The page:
Dear Customer: Thank you for this question. Yes I would agree that his attorney contacting you to negotiate the dissolution is a way to indeed make contact with you (indirectly) without violating the terms of the protective order. You do not have an obligation to respond to this attorney, unless the attorney sets a hearing where you are ordered to appear as the opposing party, correspondence is not obligatory. Again, the only way for the lawyer to force you to meet and negotiate the case is if the attorney serves you with a document that sets a hearing. Courts do encourage meetings and negotiations outside of hearings in the interest of court efficiency, but again, I think taking some time to collect your thoughts is wise and would be fine.
(great job on getting your protective order!)
On a strategic note, if you send the lawyer a letter or an email, stating that you do not wish to meet with them, this can be used against you as evidence during a later hearing in the sense that the lawyer might try to use it to show that you are non cooperative. Instead, ignoring the letter would allow you to avoid making a paper trail. The attorney will not at first know that you are not planning on meeting. Over time, the attorney will try again to make contact with you, and finally the lawyer will have to set the matter for a hearing of some kind to make the dissolution progress. The attorney will have the ability to serve you with discovery requests, or set the case for motions or for a final hearing.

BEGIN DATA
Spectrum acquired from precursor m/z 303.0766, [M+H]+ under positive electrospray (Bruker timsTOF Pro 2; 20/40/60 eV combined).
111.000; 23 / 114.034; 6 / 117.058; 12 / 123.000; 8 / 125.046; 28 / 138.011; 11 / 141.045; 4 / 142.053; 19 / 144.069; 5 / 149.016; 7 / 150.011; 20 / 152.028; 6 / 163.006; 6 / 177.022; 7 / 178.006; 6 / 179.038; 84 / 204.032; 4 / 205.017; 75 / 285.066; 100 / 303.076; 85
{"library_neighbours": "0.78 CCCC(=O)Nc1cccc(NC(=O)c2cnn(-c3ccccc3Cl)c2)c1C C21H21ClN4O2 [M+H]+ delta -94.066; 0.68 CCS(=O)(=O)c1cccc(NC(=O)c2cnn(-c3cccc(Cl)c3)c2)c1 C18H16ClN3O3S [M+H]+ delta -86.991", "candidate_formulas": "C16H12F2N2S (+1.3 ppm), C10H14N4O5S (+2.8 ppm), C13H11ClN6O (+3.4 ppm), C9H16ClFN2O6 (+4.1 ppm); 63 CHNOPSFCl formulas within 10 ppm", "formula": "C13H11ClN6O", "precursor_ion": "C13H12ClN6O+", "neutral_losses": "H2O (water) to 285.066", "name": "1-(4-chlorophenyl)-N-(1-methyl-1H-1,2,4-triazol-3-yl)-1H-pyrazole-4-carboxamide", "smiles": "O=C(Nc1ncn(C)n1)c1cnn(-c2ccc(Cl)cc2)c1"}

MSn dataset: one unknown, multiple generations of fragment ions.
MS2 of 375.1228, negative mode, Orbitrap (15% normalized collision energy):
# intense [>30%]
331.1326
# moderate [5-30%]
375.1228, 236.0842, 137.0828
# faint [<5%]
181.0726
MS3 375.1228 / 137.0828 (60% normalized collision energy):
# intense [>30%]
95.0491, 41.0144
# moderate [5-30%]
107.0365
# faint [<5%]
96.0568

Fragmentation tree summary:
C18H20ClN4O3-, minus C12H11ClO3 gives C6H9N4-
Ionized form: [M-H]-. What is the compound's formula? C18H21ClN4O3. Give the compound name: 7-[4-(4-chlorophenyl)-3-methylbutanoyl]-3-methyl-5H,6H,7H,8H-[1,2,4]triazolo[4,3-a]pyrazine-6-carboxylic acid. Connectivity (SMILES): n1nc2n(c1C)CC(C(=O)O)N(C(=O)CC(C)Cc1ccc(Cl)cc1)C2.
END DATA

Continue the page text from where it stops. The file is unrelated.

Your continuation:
Thanks. Third-party contact is not allowed during the temporary order so I was hoping that included his attorney for now. I have no problem negotiating, but what he has requested lately was not at all rational.
The attorney contacts are encouraged because sometimes after temporary orders are granted, attorneys can get cases closed, and avoid going back to court. If your husband were to have a neighbor call you, this would be totally impermissible. If the attorney begins to contact you every day, and harass you, you may be able to creatively argue that this indeed violates the protective order.
I think that it is in your interest to take a breather.
Just for contextual information, If you had a lawyer, the two lawyers would perhaps decide who should draft a proposed decree of divorce, and try to decide on the terms of divorce so everyone could sign off and have the matter finished. So, if you want to be getting ready to position yourself well in the rest of the case, you could look for sample decrees, and begin a list of the terms of divorce you will be requesting.
I am going to step out of this chat for now, and I hope your Monday goes smoothly:)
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